Gödel.) Disclaimers aside, particularly the last book of the
three contains hundreds of philosophical remarks and aphorisms of
Gödel's, spanning an extraordinary range of mathematical,
foundational, philosophical, and other topics. For example, we learn
in remark 13.9.72 that Gödel was committed to “the method
of bold generalization,” as he called it, recommending that
philosophers have the audacity to “generalize things without any
inhibition.” Chapter 8, entitled “Set Theory and Logic as
Concept Theory,” sheds a great deal of light on Gödel's
last thoughts on the foundations of set theory. For example, in remark
8.7.9 he asserts that the “central principle” is the
reflection principle. (See above for the definition of the Levy
reflection principle; see section 8.7 of Wang 1996 for the more
general reflection principle to which Gödel refers in remark
8.7.9.)

Finally, Gödel's philosophical oeuvre should include an important recent addition to the record, namely the transcription of his 1972-5 conversations with the proof theorist Sue Toledo, Toledo (2011). The conversations focus on three areas: Husserlian phenomenology, proof theory and the Platonic dialogue “Euthyphro.” See also Curtis Franks's (2011) for a penetrating analysis of these conversations.

### “My Notes, 1940–1970”

In this section we direct the reader's attention to document number 040363 in the Gödel Nachlass, a list entitled “My Notes, 1940–1970.” (For the list and a discussion of it see pp.94–99 of Wang 1996.) It was written during a period of illness, perhaps in order to direct future readers of the Nachlass to the material in it Gödel thought important. The list is as follows:

- About 1,000 stenographic pages (6 x 8 inches) of clearly written philosophical notes (=phil. [philosophical] assertions).
- Two phil. [philosophy] papers almost ready for print.
- Several 1,000's of pages of phil. [philosophical] excerpts and literature.
- The clearly written proofs of my cosmological results.
- About 600 clearly written pages of set-theoretical and logical results, quest. and conjectures (to some extent outstripped by recent developments).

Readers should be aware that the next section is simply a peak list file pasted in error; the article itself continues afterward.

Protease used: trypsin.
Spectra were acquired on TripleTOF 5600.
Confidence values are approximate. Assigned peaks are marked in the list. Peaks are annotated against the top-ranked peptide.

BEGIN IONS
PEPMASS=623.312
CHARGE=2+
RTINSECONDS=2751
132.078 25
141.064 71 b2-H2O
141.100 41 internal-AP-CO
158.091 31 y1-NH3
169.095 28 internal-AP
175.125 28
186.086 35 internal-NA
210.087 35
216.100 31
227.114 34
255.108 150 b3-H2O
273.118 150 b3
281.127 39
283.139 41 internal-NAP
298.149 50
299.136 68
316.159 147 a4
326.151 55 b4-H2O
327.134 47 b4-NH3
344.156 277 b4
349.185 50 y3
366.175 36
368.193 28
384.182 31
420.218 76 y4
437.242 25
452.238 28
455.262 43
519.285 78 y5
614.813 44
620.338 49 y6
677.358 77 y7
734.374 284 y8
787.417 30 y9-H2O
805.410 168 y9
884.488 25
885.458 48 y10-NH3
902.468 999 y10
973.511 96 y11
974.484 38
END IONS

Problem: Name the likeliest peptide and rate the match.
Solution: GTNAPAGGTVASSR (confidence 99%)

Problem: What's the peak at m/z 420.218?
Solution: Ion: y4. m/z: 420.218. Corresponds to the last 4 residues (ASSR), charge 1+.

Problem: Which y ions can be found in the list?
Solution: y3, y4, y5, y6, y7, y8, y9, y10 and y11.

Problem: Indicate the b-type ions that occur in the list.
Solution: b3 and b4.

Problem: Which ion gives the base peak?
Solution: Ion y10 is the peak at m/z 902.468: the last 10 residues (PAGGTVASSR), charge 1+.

- Many notes on intuit. [intuitionism] (the whole Ev. [Evidenz] on Main qu. [question] and other (pertaining to the Dial. [Dialetica] work and another work)) and other foundational questions, auch Literat. [Literatur]

Regarding item 2, a complicated footnote indicates that the two papers are one on Kant (Gödel *1946/9-B2, Gödel *1946/9-C1) and secondly, “Is Mathematics a Syntax of Language?” (Gödel *1953/9-III and Gödel 1953/9-V.) Other manuscripts are mentioned in the footnote are his ontological proof, and his notes on his new consistency proof of the axiom of choice.

Regarding item 6, “Ev.” apparently stands for
“evidence.” As to the main question, it would not be
implausible that by it Gödel means the question Gödel raises
in the *Dialectica* paper, namely that of giving a precise
characterization of the notions of abstract and concrete
evidence—especially since his work pertaining to that paper is
mentioned in item 6. (This is Wang's interpretation.)

There are a number of surprises here. The Gibbs lecture, which appears on the list, “Was ich publizieren könnte,” (along with his “Is Mathematics a Syntax of Language?”) does not appear in item 2 as one might expect. Also, the volume of the material referred to in item 5 is perhaps greater than one would have expected.